Monday, 2 April 2012

Consumer Shopping Trends for 2012

While 2012 is already 4 months old, we wanted to take a look at some of the trends that are being touted as coming into their own in 2012. Some of these trends feel like they have been around for awhile already and are only now just taking off (yes, we're talking about you QR!). Here is a summary of some of the trends that we agree with and see happening or are coming just around the corner.

1) Cashless - More companies and consumers are going to be going cashless with credit, debit and gift cards paving the way to getting the distraction of spending countless minutes finding the right coins and bills out of your purse/wallet/man bag or whatever else you are keeping your coinage in these days. Swiping your smartphone will become more and more easy and ubiquitous as the major players in the industry find the best way to make you want to use cards to do all your transactions. The benefit for credit cards and banks is easy. Using your cards makes it far easier to track your consumer spending. The trick will be to avoid the VHS/Beta issue and find a platform that works with everyone. Look for other companies like Google and Facebook to make a major play in this area as well. We already have seen Google with their Google Wallet initiative but it has not exactly taken off with consumers. But anything that has personal information attached is something that the tech giants are going to want to be involved in.

2) More Personal Connections to Consumers - As twitter, facebook and other social media companies become more entrenched in our daily communications and recommendation filters, look to companies to become more personal with their communications to their market consumers. We already see how small companies create long lasting partnerships with their clients by creating a more personal touch and reaching out to their users. Users who receive this personal treatment and correspondance feel more in touch, better informed and more involved in a company. They feel like they are important to the success of the company and that what they say matters. The team here know from experiences with other websites how empowering it is to be emailing someone high up in a company and not just some faceless person in a call center in India. This is the type of user experience we want to emulate ourselves. Consumers want their brands to be more in touch with their experiences, more human and less like a faceless corporation only serving their own and their shareholders needs. While they are bound to their shareholders in making profits, companies can offer other ways of communicating the values their customers hold important.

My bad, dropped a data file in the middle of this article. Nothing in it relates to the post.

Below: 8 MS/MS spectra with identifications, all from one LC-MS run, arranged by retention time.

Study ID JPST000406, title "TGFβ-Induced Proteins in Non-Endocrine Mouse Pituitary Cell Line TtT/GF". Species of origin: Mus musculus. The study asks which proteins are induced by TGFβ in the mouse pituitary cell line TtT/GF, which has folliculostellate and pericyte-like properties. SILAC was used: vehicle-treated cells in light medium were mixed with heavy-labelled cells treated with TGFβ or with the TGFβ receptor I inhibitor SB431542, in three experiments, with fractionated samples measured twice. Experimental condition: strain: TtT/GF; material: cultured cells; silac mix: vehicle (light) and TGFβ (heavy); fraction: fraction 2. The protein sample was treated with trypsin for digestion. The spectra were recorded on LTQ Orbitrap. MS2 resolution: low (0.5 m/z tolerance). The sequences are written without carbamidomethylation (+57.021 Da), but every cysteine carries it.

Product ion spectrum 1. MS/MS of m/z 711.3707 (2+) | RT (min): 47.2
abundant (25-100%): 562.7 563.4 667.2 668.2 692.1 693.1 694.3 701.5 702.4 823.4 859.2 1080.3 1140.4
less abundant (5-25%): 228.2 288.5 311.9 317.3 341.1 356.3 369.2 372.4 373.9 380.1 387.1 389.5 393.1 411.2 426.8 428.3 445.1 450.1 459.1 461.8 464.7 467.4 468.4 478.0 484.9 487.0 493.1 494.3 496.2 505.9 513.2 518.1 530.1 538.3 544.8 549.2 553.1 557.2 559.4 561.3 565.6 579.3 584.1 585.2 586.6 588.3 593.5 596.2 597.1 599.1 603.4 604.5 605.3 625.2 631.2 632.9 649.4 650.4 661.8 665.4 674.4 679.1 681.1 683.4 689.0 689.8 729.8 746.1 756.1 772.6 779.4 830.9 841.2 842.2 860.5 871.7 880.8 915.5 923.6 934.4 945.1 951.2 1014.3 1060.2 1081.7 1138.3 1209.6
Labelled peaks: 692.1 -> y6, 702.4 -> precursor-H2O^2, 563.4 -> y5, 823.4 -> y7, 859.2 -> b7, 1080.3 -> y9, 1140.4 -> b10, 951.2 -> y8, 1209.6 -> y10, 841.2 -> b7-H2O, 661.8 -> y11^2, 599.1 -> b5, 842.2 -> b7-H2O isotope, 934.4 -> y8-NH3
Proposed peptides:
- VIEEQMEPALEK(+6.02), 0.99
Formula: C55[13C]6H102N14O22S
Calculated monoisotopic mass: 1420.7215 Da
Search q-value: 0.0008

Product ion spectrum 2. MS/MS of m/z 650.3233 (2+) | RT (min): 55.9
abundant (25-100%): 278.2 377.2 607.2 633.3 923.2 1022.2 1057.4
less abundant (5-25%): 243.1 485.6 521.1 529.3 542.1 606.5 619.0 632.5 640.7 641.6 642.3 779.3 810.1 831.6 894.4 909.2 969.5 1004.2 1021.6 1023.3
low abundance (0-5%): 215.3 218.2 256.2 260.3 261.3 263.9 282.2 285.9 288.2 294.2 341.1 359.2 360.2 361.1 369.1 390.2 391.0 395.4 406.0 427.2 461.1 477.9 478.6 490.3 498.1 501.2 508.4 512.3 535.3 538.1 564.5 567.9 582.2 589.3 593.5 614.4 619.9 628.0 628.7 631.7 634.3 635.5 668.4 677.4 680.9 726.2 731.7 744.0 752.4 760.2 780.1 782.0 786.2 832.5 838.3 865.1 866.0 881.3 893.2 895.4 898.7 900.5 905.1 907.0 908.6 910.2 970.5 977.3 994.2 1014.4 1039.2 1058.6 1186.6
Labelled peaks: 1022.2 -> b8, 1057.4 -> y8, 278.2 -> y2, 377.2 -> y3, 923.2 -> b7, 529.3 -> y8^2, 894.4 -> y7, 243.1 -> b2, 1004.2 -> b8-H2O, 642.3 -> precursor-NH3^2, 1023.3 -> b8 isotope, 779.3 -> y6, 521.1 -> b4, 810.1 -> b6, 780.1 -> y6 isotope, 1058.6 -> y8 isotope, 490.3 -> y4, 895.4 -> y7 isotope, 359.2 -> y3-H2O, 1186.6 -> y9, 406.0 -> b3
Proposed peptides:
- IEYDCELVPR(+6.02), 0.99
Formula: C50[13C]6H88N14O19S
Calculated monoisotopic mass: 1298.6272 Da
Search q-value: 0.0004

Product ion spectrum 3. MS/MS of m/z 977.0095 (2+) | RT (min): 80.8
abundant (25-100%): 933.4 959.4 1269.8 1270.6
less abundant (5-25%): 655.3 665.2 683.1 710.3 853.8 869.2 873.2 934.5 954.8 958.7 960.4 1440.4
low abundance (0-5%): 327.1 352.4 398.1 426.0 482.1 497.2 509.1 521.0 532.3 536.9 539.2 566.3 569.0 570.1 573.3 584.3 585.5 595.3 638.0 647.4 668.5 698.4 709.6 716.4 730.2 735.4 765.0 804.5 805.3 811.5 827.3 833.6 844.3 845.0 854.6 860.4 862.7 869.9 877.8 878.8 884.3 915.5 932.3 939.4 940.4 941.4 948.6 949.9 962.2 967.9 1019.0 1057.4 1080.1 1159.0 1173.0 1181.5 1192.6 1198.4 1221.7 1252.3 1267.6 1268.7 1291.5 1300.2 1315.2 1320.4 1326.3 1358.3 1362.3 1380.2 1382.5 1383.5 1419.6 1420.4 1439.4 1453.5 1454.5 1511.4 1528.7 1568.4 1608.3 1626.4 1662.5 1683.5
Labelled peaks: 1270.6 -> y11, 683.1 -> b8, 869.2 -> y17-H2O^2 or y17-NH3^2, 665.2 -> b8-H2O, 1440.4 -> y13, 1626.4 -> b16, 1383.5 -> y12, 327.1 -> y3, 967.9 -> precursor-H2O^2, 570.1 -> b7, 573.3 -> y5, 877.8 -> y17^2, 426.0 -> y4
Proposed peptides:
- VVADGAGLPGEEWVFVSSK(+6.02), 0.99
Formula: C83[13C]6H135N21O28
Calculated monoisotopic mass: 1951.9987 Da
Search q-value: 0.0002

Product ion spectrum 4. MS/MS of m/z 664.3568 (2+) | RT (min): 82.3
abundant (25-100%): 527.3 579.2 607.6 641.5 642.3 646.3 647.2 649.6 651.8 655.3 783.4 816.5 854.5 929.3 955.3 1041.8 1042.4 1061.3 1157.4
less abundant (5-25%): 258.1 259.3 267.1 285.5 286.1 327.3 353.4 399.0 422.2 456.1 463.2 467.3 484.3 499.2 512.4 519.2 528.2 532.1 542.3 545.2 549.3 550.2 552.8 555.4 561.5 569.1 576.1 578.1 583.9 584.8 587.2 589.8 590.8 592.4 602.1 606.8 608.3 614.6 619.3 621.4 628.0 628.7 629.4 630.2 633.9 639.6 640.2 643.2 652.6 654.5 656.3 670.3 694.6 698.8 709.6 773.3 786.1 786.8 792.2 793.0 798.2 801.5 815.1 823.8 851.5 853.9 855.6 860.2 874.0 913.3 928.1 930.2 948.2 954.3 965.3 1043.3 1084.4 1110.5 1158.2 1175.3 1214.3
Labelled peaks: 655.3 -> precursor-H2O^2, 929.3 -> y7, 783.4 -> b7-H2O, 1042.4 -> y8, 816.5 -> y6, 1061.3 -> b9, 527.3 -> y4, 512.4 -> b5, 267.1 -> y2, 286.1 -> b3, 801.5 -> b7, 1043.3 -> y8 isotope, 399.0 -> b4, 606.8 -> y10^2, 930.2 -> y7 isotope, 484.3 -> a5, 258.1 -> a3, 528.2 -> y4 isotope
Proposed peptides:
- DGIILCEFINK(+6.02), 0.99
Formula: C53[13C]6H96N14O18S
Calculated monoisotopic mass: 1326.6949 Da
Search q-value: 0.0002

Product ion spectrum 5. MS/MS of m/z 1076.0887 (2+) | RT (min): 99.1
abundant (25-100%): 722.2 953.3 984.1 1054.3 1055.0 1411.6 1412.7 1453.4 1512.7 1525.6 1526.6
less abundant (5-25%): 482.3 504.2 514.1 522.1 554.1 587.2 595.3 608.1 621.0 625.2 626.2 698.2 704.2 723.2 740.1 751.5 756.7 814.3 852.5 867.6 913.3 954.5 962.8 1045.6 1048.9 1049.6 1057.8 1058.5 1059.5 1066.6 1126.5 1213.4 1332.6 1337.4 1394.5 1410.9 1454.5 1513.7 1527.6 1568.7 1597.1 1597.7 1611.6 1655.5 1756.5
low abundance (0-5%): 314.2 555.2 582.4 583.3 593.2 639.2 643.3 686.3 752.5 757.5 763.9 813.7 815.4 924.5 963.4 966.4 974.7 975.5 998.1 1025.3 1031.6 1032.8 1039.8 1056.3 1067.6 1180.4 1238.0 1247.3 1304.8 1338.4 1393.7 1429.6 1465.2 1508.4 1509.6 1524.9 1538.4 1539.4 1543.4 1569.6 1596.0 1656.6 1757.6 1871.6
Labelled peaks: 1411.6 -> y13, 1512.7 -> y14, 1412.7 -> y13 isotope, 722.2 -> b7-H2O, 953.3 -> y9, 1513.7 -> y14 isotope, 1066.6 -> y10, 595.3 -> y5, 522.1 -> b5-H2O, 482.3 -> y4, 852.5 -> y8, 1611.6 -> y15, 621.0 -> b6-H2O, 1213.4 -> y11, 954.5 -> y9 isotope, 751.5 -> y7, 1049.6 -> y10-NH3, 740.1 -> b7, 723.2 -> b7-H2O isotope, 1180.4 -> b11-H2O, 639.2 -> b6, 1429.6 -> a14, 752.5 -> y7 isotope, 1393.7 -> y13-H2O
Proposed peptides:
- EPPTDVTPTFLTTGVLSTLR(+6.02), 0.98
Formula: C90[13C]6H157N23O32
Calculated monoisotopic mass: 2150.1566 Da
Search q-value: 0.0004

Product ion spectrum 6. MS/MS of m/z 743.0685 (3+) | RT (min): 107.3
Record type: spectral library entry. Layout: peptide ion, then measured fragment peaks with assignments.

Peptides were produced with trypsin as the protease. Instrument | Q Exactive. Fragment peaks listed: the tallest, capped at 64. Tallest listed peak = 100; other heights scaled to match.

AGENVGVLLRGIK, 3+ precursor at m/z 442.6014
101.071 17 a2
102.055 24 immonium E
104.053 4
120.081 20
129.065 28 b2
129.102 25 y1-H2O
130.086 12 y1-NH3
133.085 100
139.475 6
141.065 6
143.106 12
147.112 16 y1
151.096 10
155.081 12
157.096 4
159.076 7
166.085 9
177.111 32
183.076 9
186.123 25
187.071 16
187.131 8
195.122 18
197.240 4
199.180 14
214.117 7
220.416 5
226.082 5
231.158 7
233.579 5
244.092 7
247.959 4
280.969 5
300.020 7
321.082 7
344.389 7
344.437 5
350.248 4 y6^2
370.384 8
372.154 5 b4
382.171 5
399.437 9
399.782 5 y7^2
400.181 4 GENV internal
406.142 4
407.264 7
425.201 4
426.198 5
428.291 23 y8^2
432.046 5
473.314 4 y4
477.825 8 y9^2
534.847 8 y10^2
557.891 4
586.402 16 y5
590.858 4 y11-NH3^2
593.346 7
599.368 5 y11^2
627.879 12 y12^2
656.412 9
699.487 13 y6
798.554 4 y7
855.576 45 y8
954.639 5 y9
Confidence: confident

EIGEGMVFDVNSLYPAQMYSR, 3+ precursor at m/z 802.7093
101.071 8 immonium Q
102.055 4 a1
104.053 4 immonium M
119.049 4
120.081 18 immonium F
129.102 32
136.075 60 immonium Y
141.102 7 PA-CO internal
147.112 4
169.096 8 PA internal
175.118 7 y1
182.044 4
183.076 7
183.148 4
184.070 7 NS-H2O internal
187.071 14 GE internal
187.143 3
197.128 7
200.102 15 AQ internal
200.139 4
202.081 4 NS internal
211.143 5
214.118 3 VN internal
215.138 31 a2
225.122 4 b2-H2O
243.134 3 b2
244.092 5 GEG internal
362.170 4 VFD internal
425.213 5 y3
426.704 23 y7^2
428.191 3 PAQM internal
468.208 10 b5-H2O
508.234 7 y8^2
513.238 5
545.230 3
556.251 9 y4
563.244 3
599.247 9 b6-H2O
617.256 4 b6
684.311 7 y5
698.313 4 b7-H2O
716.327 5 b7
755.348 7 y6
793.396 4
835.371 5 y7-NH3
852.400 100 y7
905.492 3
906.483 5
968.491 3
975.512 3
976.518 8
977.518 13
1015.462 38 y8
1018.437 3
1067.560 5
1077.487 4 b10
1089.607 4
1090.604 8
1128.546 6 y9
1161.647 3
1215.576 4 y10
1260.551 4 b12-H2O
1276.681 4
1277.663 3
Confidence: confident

3) Location Awareness in Mobile Shopping - Location awareness has already become integral to our experiences with mobile (foursquare, gowalla, yelp, etc). However, this technology has only skimmed the surface of the possibilities and the possibilities for merchants and ad networks. We are expecting more and more pervasive uses of location awareness/data as the year progresses. Privacy concerns may make the mobile market hesitant but the richness of abilities it allows for marketing and real-time engagement are too enticing to ignore. We will likely see better communicating of how data is being used to offset these privacy concerns and, as we have seen in other instances, privacy concerns will only be brief flashes, important to a few minority. Most users don't seem concerned enough, despite what surveys state, to read through the terms of services or take the time to turn of these settings.